What Editors Think of Writers: Real Life Part 4

“What do editors want?”

Adding to our discussion of real-life experience in the world of publishing, the fourth voice we’ll hear is from the Editor-at-Large of an internationally known and well-respected magazine, one with a professional as well as popular readership. A successful author in her own right as well as an experienced editor, “Hanna Errant” (her alias, as if you couldn’t tell) maps some unnerving changes in the publishing industry over the last twenty years:

“Young hopefuls stream into our offices wanting to write. A few are lucky to be selected as interns. They will write short pieces, help bloggers with their posts, open the many packages of books and perform other high-minded tasks for months, hoping a staff position opens up.

“What is notable about these would-be writers is how crest-fallen they are when their first writing efforts emerge from the editors’ hands. A typical piece might bear the handiwork of two editors, one junior and one more senior. And even though the pieces are short, much has been done to them to improve them. And so, on a typical day, I might find an intern bawling in the ladies’ room moments after I have turned back to her the edited version of her copy. No one has ever told her before that she isn’t perfect. And yet, the recent crops of interns seem to learn less and less from the edited copy turned back to them for perusal. I tell them that the reason for changes should be self-evident and to ask about a change if the reason isn’t apparent, but seldom does anyone inquire. You mean they might have something to learn. What a quaint idea.

“Nor does anyone much bother with research, even the minimal research of checking the archives to see what was done before on any given subject. We all stand on the shoulders of giants, right? Not these wannabes. There is no yesterday. History is irrelevant, even for stylistic purposes. I’m not sure what they read. Correction: whether.

“Yet, a little humility would be in order. One such young-un was proofing a longer article and marking errors. Fine. A good training task, accustoming the eye and perhaps the ear to polished copy. But when the marked up proof was run by me to make sure the suggested changes were indeed fixes and/or improvements, I was astonished to see words such as ‘postprandial’ marked as bad word choice, when they were clearly in the writer’s style and used appropriately. The proofer simply hadn’t encountered such a word before and marked it for excision. These, by the way, are not 10-year-olds. They are 20-somethings. And the array of words they have never encountered is astonishing.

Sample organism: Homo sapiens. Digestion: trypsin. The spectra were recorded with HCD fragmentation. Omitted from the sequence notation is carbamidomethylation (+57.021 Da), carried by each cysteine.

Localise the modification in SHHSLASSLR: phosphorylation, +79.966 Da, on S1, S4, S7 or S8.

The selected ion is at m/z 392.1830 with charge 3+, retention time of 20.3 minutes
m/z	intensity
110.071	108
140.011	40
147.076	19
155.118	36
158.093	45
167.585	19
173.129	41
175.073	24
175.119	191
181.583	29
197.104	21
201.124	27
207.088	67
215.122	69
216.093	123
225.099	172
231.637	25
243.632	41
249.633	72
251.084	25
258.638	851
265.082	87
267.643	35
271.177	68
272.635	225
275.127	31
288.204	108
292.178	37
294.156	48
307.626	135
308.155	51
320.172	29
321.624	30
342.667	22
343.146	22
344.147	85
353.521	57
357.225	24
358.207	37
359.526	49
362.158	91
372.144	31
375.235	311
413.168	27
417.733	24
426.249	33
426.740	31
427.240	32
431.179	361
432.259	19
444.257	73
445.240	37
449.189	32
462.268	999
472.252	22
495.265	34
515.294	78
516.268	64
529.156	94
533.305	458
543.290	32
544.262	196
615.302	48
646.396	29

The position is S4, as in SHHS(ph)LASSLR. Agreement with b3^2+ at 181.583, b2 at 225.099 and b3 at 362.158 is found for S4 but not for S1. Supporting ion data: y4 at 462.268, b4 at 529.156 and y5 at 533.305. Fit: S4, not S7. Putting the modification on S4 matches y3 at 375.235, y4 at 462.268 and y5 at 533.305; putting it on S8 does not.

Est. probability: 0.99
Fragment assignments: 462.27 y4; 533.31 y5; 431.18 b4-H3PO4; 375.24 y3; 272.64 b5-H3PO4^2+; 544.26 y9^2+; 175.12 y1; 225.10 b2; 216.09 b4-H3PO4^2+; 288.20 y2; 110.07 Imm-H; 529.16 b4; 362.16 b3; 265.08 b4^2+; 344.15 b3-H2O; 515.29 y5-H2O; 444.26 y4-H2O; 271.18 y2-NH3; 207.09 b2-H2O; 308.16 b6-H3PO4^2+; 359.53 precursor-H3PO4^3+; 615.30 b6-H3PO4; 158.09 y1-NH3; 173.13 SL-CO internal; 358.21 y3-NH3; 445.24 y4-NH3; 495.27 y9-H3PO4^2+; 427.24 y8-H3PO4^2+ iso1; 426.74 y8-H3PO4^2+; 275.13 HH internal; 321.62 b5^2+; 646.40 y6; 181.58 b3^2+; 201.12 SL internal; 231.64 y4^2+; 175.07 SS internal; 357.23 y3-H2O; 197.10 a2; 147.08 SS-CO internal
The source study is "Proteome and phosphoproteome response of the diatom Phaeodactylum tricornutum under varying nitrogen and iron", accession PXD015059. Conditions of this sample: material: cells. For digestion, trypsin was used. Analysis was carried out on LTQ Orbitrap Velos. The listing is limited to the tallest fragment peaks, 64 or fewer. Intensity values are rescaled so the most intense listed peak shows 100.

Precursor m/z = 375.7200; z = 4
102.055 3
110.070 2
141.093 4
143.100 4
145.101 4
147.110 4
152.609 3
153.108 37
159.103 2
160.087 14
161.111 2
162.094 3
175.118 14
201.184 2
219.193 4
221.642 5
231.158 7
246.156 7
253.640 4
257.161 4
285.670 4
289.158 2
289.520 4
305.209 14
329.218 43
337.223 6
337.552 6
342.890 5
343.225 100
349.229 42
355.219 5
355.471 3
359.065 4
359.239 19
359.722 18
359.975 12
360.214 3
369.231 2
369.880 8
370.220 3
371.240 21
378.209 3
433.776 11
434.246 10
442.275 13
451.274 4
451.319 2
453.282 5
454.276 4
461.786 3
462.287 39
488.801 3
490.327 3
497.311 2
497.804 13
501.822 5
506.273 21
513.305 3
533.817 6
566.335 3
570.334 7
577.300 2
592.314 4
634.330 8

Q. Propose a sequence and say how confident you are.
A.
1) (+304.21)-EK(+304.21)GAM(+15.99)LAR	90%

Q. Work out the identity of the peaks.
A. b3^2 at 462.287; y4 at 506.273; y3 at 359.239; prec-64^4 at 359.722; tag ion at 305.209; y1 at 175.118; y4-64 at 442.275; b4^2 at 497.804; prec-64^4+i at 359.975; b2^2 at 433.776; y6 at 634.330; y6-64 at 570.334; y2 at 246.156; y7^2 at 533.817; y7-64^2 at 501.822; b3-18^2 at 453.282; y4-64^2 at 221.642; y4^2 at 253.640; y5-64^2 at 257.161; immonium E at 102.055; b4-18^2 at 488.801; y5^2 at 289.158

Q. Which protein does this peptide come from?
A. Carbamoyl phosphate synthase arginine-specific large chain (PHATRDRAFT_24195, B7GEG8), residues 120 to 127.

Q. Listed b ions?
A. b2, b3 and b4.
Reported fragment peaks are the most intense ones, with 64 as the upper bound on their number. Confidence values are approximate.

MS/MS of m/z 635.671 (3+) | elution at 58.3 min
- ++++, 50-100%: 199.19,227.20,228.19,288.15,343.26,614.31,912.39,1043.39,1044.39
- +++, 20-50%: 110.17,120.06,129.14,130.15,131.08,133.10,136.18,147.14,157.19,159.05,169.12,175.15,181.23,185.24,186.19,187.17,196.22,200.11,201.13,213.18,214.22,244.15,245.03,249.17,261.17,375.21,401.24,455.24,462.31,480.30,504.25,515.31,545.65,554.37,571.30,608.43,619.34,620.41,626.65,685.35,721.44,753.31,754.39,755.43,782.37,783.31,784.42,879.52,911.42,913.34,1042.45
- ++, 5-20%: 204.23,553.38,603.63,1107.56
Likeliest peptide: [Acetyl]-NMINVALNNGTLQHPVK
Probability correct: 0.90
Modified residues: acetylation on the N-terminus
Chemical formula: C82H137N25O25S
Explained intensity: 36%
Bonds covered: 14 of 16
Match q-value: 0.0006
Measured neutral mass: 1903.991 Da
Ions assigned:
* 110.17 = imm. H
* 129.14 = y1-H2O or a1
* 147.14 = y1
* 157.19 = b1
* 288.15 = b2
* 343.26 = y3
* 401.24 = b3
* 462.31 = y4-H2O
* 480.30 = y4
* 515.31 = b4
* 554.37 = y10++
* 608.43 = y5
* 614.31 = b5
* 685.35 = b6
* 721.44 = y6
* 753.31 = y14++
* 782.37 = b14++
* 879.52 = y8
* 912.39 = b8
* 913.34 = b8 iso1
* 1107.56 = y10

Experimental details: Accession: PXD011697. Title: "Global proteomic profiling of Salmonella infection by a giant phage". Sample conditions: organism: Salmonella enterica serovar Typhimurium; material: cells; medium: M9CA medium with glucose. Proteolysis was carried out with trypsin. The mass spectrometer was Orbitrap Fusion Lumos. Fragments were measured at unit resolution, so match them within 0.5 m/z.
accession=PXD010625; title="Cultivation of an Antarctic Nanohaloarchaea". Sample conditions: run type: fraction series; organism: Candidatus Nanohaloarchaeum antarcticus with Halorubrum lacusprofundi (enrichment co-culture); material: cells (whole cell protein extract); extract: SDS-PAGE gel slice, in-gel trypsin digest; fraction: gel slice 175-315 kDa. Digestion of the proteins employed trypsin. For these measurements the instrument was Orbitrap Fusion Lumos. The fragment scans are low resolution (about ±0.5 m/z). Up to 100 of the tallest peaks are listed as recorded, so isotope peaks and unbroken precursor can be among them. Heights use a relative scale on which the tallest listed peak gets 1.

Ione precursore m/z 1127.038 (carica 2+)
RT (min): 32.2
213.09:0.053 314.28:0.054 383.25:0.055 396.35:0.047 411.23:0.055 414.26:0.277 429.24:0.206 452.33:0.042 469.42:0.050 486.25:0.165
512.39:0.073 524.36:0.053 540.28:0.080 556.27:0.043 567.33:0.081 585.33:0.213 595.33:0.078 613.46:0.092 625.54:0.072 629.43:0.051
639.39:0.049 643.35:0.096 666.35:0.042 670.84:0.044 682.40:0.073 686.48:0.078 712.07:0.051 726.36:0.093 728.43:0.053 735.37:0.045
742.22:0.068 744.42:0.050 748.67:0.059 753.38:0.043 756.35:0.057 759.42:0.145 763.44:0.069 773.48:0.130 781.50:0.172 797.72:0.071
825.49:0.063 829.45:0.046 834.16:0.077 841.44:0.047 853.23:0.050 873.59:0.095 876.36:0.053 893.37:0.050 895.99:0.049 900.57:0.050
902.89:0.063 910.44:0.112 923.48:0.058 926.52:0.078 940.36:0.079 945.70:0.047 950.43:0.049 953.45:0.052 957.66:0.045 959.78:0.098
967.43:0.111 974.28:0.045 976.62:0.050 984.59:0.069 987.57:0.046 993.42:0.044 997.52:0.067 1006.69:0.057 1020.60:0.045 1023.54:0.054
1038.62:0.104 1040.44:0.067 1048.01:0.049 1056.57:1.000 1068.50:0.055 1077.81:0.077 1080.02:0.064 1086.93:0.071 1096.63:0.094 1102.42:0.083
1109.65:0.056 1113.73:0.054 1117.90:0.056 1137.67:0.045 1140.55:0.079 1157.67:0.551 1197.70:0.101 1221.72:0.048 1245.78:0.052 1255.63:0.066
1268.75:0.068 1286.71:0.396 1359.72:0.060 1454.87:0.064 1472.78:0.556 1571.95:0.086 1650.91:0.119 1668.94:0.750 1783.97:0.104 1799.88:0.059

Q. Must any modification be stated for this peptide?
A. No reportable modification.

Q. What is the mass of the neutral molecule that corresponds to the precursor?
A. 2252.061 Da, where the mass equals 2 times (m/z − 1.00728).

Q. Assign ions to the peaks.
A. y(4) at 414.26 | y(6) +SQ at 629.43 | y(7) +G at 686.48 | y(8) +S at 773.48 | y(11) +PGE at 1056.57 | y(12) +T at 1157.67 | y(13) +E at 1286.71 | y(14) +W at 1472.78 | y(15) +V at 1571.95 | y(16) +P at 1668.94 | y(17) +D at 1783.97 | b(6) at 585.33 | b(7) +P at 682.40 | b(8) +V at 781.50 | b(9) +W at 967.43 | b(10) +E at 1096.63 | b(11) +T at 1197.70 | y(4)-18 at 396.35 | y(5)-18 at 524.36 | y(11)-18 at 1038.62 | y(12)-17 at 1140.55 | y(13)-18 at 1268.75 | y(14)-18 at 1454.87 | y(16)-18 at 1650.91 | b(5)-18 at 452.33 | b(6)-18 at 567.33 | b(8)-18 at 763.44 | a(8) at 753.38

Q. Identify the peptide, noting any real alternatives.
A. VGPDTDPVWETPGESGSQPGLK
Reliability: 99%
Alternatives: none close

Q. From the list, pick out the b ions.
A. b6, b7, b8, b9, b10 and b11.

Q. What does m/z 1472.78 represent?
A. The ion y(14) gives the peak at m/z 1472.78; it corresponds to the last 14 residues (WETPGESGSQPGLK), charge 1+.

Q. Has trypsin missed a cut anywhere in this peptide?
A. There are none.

“The biggest shock to their increasingly delicate systems occurs when they actually see Big Name Writer’s copy emerge from the hands of an editor. How disillusioning to discover that BNW’s article doesn’t arrive in perfect form, that thoughts may be muddy, that insights may be unobserved … and that an editor actually pushes the writer to think, to make the changes, or wades in and makes the changes on his/her own, usually after discussion with said BNW. It is a bruising business, and only the highly articulate need apply. The goal, after all, is to say something worth killing a tree for.

“Once, when teaching the magazine editing unit of THAT publishing course, I handed back to the students the assignments they had turned in to me weeks earlier, in preparation for this day. I edited the copy exactly as if it were going into the magazine I was then editing. The students were stunned into silence as their copy was returned, with questions, comments, and lots of red marks (instructors were still permitted to use red pens then, however much they highlighted students’ errors). ‘But it’s no longer mine,’ said one of them, whose copy in fact bore fewer rather than more marks.

“Call it separation anxiety. They cannot separate themselves from what they produce, do not see the need to try to be objective about it, to evaluate it by any criterion other than ‘I produced it. Isn’t that enough?’ Literature … c’est moi.

“I used to think that publishing weeded out the weak ones. Now I think it just weeds out the poor ones, the ones who can’t afford a couple of years of internships.

“It may be that over the past decade the best minds went into finance and law, and publishing got the bottom of the barrel, but there were always some who aimed for publishing from the time they toddled. It will be interesting to see what shifts there may be in the quality of newcomers, as finance and law lose their luster … or is it lucre.

“But I think everyone now has the (largely mistaken) idea that they can write. Whether or not they have something to say. It is a generational thing.

“There seems to be a confusion of typing and writing. There always was (all those monkey-keyboard jokes that used to make the rounds), but now that EVERYONE types and has at least one keyboard with them at all times, the distinction seems blurrier than ever.”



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